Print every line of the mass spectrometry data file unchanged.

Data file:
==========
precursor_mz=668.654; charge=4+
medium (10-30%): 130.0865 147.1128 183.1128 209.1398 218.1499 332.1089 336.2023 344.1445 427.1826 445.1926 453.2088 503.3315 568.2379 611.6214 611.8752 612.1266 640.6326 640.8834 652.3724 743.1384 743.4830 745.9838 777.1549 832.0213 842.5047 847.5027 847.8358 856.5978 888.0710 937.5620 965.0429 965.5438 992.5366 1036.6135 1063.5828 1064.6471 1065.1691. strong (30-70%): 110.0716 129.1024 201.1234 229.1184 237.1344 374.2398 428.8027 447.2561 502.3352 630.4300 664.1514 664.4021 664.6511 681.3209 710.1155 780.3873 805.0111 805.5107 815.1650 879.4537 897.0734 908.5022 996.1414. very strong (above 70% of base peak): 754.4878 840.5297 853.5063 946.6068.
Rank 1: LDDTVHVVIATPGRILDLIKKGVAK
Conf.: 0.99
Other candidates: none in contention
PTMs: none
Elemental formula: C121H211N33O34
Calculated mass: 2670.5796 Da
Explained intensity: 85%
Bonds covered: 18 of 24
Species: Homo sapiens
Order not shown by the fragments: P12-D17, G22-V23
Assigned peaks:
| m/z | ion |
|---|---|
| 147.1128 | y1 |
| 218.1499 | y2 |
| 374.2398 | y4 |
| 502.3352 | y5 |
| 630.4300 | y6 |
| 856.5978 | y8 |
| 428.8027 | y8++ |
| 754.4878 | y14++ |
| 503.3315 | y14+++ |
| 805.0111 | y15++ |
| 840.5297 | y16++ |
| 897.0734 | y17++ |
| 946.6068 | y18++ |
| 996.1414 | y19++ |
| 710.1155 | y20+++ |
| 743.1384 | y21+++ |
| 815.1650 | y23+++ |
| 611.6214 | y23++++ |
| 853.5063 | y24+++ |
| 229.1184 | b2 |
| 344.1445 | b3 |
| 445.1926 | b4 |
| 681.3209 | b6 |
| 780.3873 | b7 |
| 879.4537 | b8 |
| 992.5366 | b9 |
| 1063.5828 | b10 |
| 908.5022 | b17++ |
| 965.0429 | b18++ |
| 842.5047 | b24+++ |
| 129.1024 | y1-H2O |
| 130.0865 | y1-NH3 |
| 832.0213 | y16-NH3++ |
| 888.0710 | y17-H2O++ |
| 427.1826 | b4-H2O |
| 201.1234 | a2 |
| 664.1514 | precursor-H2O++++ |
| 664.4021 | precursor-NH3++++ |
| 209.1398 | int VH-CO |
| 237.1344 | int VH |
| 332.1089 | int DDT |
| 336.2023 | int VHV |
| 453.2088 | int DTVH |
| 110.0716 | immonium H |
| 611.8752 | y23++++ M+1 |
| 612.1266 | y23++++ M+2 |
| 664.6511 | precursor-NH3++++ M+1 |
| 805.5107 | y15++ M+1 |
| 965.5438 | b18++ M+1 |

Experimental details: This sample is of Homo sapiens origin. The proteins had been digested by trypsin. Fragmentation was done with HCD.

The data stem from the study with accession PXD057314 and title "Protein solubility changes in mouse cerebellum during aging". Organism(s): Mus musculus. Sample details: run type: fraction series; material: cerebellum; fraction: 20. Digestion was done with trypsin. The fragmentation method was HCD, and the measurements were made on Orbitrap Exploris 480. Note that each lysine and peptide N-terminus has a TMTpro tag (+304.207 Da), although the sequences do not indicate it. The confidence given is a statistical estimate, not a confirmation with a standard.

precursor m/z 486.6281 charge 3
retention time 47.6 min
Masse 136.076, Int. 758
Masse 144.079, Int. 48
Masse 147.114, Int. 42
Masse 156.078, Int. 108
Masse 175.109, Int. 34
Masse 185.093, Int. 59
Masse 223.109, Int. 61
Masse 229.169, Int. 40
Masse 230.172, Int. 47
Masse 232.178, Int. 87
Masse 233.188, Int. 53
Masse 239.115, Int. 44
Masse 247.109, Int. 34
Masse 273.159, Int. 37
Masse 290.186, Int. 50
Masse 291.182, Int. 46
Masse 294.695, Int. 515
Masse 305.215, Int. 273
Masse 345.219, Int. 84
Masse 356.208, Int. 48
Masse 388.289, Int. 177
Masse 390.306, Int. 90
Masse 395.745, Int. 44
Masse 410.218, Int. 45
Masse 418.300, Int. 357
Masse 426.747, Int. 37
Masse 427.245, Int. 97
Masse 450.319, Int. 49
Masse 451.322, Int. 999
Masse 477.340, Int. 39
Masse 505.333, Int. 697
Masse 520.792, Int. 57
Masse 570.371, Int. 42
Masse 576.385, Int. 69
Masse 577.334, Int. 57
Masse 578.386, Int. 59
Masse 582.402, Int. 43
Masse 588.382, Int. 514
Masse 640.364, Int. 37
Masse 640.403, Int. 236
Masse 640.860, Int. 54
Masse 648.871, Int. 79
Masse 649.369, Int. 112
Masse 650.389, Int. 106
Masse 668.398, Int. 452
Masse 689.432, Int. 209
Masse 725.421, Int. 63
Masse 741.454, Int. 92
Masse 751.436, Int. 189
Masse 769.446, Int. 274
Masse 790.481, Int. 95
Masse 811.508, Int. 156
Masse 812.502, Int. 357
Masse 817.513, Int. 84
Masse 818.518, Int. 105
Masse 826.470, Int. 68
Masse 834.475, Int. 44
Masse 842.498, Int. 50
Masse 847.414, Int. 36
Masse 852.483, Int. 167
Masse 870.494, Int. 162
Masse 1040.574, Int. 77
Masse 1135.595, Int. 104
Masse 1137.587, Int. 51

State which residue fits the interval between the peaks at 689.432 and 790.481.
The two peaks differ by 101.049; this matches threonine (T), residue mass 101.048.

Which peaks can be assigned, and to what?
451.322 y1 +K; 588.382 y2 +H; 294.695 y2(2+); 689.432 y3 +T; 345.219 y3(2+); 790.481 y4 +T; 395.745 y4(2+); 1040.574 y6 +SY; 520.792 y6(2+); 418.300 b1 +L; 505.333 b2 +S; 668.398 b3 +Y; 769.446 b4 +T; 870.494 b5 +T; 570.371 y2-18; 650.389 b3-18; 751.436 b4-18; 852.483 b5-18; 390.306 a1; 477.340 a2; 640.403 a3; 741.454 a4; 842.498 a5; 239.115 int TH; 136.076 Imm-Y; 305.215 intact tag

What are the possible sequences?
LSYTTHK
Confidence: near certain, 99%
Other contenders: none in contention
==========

precursor_mz=668.654; charge=4+
medium (10-30%): 130.0865 147.1128 183.1128 209.1398 218.1499 332.1089 336.2023 344.1445 427.1826 445.1926 453.2088 503.3315 568.2379 611.6214 611.8752 612.1266 640.6326 640.8834 652.3724 743.1384 743.4830 745.9838 777.1549 832.0213 842.5047 847.5027 847.8358 856.5978 888.0710 937.5620 965.0429 965.5438 992.5366 1036.6135 1063.5828 1064.6471 1065.1691. strong (30-70%): 110.0716 129.1024 201.1234 229.1184 237.1344 374.2398 428.8027 447.2561 502.3352 630.4300 664.1514 664.4021 664.6511 681.3209 710.1155 780.3873 805.0111 805.5107 815.1650 879.4537 897.0734 908.5022 996.1414. very strong (above 70% of base peak): 754.4878 840.5297 853.5063 946.6068.
Rank 1: LDDTVHVVIATPGRILDLIKKGVAK
Conf.: 0.99
Other candidates: none in contention
PTMs: none
Elemental formula: C121H211N33O34
Calculated mass: 2670.5796 Da
Explained intensity: 85%
Bonds covered: 18 of 24
Species: Homo sapiens
Order not shown by the fragments: P12-D17, G22-V23
Assigned peaks:
| m/z | ion |
|---|---|
| 147.1128 | y1 |
| 218.1499 | y2 |
| 374.2398 | y4 |
| 502.3352 | y5 |
| 630.4300 | y6 |
| 856.5978 | y8 |
| 428.8027 | y8++ |
| 754.4878 | y14++ |
| 503.3315 | y14+++ |
| 805.0111 | y15++ |
| 840.5297 | y16++ |
| 897.0734 | y17++ |
| 946.6068 | y18++ |
| 996.1414 | y19++ |
| 710.1155 | y20+++ |
| 743.1384 | y21+++ |
| 815.1650 | y23+++ |
| 611.6214 | y23++++ |
| 853.5063 | y24+++ |
| 229.1184 | b2 |
| 344.1445 | b3 |
| 445.1926 | b4 |
| 681.3209 | b6 |
| 780.3873 | b7 |
| 879.4537 | b8 |
| 992.5366 | b9 |
| 1063.5828 | b10 |
| 908.5022 | b17++ |
| 965.0429 | b18++ |
| 842.5047 | b24+++ |
| 129.1024 | y1-H2O |
| 130.0865 | y1-NH3 |
| 832.0213 | y16-NH3++ |
| 888.0710 | y17-H2O++ |
| 427.1826 | b4-H2O |
| 201.1234 | a2 |
| 664.1514 | precursor-H2O++++ |
| 664.4021 | precursor-NH3++++ |
| 209.1398 | int VH-CO |
| 237.1344 | int VH |
| 332.1089 | int DDT |
| 336.2023 | int VHV |
| 453.2088 | int DTVH |
| 110.0716 | immonium H |
| 611.8752 | y23++++ M+1 |
| 612.1266 | y23++++ M+2 |
| 664.6511 | precursor-NH3++++ M+1 |
| 805.5107 | y15++ M+1 |
| 965.5438 | b18++ M+1 |

Experimental details: This sample is of Homo sapiens origin. The proteins had been digested by trypsin. Fragmentation was done with HCD.

The data stem from the study with accession PXD057314 and title "Protein solubility changes in mouse cerebellum during aging". Organism(s): Mus musculus. Sample details: run type: fraction series; material: cerebellum; fraction: 20. Digestion was done with trypsin. The fragmentation method was HCD, and the measurements were made on Orbitrap Exploris 480. Note that each lysine and peptide N-terminus has a TMTpro tag (+304.207 Da), although the sequences do not indicate it. The confidence given is a statistical estimate, not a confirmation with a standard.

precursor m/z 486.6281 charge 3
retention time 47.6 min
Masse 136.076, Int. 758
Masse 144.079, Int. 48
Masse 147.114, Int. 42
Masse 156.078, Int. 108
Masse 175.109, Int. 34
Masse 185.093, Int. 59
Masse 223.109, Int. 61
Masse 229.169, Int. 40
Masse 230.172, Int. 47
Masse 232.178, Int. 87
Masse 233.188, Int. 53
Masse 239.115, Int. 44
Masse 247.109, Int. 34
Masse 273.159, Int. 37
Masse 290.186, Int. 50
Masse 291.182, Int. 46
Masse 294.695, Int. 515
Masse 305.215, Int. 273
Masse 345.219, Int. 84
Masse 356.208, Int. 48
Masse 388.289, Int. 177
Masse 390.306, Int. 90
Masse 395.745, Int. 44
Masse 410.218, Int. 45
Masse 418.300, Int. 357
Masse 426.747, Int. 37
Masse 427.245, Int. 97
Masse 450.319, Int. 49
Masse 451.322, Int. 999
Masse 477.340, Int. 39
Masse 505.333, Int. 697
Masse 520.792, Int. 57
Masse 570.371, Int. 42
Masse 576.385, Int. 69
Masse 577.334, Int. 57
Masse 578.386, Int. 59
Masse 582.402, Int. 43
Masse 588.382, Int. 514
Masse 640.364, Int. 37
Masse 640.403, Int. 236
Masse 640.860, Int. 54
Masse 648.871, Int. 79
Masse 649.369, Int. 112
Masse 650.389, Int. 106
Masse 668.398, Int. 452
Masse 689.432, Int. 209
Masse 725.421, Int. 63
Masse 741.454, Int. 92
Masse 751.436, Int. 189
Masse 769.446, Int. 274
Masse 790.481, Int. 95
Masse 811.508, Int. 156
Masse 812.502, Int. 357
Masse 817.513, Int. 84
Masse 818.518, Int. 105
Masse 826.470, Int. 68
Masse 834.475, Int. 44
Masse 842.498, Int. 50
Masse 847.414, Int. 36
Masse 852.483, Int. 167
Masse 870.494, Int. 162
Masse 1040.574, Int. 77
Masse 1135.595, Int. 104
Masse 1137.587, Int. 51

State which residue fits the interval between the peaks at 689.432 and 790.481.
The two peaks differ by 101.049; this matches threonine (T), residue mass 101.048.

Which peaks can be assigned, and to what?
451.322 y1 +K; 588.382 y2 +H; 294.695 y2(2+); 689.432 y3 +T; 345.219 y3(2+); 790.481 y4 +T; 395.745 y4(2+); 1040.574 y6 +SY; 520.792 y6(2+); 418.300 b1 +L; 505.333 b2 +S; 668.398 b3 +Y; 769.446 b4 +T; 870.494 b5 +T; 570.371 y2-18; 650.389 b3-18; 751.436 b4-18; 852.483 b5-18; 390.306 a1; 477.340 a2; 640.403 a3; 741.454 a4; 842.498 a5; 239.115 int TH; 136.076 Imm-Y; 305.215 intact tag

What are the possible sequences?
LSYTTHK
Confidence: near certain, 99%
Other contenders: none in contention